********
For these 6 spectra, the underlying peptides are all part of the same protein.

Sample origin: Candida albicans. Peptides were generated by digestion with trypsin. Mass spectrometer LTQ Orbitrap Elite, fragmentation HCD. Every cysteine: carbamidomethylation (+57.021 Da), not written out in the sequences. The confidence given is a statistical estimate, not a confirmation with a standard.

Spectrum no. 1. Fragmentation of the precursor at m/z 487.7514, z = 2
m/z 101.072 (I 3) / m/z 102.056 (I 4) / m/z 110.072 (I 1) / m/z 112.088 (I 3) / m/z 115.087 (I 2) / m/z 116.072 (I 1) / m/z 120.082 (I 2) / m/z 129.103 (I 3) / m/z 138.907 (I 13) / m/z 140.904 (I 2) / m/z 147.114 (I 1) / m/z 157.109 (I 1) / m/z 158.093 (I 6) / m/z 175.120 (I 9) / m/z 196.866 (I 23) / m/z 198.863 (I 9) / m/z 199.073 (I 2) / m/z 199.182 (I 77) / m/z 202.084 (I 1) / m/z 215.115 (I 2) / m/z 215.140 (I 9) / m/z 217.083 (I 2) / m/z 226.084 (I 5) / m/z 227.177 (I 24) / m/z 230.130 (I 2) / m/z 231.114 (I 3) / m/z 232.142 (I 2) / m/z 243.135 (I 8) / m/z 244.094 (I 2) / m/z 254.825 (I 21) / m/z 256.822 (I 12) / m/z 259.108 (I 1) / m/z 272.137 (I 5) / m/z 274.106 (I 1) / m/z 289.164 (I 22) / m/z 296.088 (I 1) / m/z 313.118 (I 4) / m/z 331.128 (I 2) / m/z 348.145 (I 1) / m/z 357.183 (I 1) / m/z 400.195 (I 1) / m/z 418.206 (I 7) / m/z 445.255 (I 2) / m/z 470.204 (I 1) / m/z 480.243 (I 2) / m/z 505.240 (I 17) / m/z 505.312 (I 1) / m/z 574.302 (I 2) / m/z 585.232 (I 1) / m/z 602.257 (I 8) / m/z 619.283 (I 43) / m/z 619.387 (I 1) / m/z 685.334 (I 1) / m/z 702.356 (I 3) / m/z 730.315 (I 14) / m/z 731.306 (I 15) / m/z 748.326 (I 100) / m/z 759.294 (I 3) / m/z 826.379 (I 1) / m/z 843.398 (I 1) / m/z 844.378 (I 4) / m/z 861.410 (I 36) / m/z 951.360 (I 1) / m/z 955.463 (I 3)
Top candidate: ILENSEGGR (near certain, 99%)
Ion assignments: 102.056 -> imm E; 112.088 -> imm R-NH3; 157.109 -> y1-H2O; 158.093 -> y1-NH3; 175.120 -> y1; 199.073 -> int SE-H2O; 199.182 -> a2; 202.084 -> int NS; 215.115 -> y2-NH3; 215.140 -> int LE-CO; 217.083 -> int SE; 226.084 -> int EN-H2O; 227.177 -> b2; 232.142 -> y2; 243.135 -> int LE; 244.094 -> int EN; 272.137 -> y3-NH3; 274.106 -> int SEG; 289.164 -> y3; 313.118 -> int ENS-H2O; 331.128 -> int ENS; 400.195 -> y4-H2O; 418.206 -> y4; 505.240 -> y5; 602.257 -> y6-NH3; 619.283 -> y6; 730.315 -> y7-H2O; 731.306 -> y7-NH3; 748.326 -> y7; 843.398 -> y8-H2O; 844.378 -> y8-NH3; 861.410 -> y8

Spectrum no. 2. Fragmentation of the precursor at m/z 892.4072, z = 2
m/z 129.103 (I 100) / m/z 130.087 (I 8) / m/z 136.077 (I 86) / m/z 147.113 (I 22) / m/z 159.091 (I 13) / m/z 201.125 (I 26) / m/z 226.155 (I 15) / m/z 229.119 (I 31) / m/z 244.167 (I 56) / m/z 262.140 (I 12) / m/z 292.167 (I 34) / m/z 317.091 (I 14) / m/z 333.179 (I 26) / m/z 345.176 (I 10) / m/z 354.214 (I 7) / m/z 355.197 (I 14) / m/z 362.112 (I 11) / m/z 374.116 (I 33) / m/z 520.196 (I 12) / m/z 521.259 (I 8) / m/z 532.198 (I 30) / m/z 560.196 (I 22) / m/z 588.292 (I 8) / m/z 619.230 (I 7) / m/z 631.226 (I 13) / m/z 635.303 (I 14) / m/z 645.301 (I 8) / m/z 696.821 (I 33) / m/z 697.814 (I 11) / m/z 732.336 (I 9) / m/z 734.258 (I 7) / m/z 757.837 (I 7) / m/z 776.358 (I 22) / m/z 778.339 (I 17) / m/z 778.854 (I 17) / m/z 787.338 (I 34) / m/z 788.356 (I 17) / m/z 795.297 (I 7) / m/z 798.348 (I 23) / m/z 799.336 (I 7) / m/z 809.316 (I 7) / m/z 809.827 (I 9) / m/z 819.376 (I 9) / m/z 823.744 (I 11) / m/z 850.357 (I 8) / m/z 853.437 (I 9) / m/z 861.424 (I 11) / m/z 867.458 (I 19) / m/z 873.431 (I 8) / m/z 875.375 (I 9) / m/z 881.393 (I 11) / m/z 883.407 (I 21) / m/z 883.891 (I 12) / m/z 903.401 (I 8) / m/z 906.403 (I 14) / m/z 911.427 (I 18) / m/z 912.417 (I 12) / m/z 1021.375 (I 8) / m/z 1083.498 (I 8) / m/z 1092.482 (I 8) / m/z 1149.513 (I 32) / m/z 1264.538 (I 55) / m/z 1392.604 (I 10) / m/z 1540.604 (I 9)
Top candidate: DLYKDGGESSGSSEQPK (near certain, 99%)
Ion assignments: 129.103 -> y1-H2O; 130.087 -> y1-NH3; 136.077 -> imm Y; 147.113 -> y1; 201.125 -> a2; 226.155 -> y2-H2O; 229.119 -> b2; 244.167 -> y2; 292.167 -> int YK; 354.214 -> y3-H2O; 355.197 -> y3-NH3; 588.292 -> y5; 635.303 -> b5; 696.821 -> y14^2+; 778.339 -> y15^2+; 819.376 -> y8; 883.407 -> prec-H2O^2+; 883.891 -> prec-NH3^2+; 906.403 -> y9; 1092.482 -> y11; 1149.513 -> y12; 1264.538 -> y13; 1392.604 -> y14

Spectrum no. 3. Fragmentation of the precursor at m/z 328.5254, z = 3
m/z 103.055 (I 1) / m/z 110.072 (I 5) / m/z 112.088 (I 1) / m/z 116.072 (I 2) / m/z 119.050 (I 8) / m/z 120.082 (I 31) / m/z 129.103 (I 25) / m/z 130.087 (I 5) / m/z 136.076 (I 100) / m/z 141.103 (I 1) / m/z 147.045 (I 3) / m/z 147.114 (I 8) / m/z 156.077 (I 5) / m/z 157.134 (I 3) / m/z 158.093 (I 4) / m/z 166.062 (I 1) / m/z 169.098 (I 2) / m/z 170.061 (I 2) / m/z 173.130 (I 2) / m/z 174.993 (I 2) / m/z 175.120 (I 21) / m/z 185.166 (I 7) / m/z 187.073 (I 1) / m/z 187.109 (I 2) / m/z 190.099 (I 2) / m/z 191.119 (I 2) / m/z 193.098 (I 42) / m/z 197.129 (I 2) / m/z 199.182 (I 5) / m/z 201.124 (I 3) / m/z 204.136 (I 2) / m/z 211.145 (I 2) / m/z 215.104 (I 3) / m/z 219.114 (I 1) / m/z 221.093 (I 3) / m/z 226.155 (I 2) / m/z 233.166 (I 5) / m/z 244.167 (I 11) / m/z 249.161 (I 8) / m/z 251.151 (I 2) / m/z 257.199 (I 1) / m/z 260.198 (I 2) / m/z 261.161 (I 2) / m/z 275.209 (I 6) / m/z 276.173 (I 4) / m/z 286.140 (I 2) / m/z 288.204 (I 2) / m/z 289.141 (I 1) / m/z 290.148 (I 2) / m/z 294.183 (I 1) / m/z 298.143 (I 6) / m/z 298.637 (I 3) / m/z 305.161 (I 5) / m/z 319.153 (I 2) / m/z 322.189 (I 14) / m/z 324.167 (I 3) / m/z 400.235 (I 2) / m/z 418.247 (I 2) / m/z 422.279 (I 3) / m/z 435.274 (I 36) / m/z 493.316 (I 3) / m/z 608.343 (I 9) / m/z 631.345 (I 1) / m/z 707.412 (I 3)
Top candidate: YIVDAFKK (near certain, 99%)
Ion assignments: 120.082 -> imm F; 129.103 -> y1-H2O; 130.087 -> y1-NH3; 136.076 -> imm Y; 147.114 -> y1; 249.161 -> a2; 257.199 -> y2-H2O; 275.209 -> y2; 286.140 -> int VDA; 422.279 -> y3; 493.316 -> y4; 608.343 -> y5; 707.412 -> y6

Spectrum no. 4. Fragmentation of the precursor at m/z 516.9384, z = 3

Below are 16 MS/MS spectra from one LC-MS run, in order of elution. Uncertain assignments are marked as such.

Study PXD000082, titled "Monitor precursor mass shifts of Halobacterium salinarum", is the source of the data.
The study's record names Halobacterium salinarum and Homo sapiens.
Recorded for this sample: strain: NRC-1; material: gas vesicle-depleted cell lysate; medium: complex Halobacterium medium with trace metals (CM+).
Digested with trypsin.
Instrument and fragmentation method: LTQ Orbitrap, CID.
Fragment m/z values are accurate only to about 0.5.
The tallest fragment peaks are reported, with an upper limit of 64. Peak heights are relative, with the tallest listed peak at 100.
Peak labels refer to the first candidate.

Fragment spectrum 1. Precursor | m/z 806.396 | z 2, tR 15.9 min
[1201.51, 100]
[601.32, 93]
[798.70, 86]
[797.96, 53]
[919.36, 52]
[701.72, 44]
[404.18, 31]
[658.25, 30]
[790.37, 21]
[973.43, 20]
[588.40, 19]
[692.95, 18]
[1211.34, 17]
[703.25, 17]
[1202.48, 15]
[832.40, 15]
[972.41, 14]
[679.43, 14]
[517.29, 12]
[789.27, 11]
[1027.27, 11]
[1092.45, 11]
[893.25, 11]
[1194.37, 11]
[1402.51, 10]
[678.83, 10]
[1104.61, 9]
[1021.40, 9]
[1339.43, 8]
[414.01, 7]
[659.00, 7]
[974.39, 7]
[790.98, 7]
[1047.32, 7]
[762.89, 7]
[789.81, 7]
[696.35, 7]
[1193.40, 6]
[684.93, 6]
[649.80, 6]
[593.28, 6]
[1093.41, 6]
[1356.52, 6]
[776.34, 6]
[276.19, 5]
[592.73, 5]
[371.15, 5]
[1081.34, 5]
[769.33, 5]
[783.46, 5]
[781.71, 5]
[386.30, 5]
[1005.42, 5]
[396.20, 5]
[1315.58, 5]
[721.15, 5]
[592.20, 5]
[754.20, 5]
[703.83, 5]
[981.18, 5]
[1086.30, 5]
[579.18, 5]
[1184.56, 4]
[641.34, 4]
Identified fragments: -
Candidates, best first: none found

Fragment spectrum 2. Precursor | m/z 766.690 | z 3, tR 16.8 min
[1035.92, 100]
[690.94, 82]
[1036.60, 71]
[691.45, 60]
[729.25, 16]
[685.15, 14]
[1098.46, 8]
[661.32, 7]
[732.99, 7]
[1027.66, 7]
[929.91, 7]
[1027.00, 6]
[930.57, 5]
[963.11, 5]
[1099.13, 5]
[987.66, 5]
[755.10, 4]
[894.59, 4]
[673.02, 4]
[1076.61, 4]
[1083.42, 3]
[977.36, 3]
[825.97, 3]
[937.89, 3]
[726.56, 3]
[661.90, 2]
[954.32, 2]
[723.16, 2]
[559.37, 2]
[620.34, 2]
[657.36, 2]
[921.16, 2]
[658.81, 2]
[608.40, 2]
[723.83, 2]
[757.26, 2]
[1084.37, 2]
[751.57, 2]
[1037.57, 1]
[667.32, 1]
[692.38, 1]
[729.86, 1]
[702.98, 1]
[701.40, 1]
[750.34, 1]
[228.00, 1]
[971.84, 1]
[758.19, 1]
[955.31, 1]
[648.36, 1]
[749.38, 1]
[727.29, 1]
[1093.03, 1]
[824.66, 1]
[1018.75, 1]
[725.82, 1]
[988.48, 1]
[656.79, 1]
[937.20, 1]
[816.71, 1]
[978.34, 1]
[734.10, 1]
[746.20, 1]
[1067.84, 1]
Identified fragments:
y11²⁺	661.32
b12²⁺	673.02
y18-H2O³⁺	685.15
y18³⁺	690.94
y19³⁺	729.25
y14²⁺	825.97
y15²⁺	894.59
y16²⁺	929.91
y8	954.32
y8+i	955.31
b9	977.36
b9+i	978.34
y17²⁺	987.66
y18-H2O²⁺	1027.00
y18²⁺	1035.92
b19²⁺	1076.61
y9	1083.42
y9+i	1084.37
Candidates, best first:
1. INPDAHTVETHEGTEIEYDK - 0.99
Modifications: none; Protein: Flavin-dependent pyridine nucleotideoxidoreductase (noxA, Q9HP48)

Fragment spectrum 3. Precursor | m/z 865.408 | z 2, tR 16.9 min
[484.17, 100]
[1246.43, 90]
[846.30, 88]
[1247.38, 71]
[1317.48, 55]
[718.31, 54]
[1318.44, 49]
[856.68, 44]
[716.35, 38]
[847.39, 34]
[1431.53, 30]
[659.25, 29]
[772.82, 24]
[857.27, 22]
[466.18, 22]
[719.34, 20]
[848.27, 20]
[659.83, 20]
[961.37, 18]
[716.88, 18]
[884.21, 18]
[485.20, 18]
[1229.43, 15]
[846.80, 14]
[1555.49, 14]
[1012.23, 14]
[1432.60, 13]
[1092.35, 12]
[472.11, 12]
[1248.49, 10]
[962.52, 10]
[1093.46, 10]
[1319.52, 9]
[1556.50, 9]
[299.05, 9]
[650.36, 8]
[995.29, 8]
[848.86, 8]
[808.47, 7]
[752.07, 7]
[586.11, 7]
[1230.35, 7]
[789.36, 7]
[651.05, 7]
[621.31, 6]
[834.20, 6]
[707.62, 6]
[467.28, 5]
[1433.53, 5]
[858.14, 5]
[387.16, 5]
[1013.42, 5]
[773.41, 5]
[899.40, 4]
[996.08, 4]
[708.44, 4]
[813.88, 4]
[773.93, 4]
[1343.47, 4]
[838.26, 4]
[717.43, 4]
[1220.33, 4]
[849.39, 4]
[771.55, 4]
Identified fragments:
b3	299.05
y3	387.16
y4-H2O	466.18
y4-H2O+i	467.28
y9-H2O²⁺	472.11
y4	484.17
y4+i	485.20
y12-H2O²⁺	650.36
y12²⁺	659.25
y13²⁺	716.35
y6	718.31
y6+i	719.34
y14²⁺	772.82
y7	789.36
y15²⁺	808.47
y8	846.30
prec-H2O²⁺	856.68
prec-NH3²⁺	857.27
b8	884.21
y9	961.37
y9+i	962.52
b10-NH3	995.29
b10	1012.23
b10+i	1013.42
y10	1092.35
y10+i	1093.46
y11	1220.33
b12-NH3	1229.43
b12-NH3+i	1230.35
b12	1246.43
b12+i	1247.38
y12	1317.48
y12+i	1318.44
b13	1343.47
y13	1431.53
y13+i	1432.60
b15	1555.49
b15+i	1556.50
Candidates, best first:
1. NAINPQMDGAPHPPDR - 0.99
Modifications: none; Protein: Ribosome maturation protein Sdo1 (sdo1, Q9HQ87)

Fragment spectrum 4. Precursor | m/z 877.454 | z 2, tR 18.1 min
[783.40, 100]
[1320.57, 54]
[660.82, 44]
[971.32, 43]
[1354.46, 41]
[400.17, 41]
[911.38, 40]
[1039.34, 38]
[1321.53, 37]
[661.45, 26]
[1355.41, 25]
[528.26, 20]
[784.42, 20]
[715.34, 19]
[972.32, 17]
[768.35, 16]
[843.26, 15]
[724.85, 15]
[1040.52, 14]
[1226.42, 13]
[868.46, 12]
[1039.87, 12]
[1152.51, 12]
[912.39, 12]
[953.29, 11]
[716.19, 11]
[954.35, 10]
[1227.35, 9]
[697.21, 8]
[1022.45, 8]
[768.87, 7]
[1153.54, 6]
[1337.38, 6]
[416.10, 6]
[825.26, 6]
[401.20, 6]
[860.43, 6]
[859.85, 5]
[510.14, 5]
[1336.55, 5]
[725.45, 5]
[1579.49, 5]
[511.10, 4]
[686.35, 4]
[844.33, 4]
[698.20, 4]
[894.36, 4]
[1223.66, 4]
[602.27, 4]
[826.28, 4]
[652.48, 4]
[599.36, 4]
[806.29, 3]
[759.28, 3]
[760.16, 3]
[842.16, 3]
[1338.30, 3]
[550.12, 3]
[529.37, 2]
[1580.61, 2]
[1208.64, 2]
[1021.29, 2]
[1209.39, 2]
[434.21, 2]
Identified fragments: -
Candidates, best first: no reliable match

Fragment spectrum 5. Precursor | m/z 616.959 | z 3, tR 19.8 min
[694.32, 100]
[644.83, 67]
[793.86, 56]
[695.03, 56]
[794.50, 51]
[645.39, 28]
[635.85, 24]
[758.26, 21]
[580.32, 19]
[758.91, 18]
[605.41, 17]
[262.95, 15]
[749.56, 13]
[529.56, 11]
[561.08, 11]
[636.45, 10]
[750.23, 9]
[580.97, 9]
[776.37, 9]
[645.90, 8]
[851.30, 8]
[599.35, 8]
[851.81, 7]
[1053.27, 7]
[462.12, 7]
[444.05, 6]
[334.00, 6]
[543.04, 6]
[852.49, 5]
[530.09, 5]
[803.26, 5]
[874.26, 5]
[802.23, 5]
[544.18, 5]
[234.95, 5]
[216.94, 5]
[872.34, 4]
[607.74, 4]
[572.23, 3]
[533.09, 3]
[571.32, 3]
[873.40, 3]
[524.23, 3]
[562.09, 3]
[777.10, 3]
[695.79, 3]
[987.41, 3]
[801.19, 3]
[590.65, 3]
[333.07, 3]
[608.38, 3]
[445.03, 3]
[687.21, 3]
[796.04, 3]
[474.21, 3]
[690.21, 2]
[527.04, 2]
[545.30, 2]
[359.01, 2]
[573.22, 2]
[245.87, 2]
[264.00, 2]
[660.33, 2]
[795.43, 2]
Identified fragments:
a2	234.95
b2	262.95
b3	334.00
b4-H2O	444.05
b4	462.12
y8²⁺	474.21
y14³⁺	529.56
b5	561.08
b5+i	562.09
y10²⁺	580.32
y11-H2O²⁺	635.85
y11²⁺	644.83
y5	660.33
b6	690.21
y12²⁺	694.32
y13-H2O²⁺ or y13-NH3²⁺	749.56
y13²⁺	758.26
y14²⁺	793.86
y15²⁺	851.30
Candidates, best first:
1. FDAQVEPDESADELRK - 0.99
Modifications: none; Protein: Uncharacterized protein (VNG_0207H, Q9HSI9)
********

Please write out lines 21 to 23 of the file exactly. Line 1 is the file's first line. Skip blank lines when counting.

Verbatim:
Instrument and fragmentation method: LTQ Orbitrap, CID.
Fragment m/z values are accurate only to about 0.5.
The tallest fragment peaks are reported, with an upper limit of 64. Peak heights are relative, with the tallest listed peak at 100.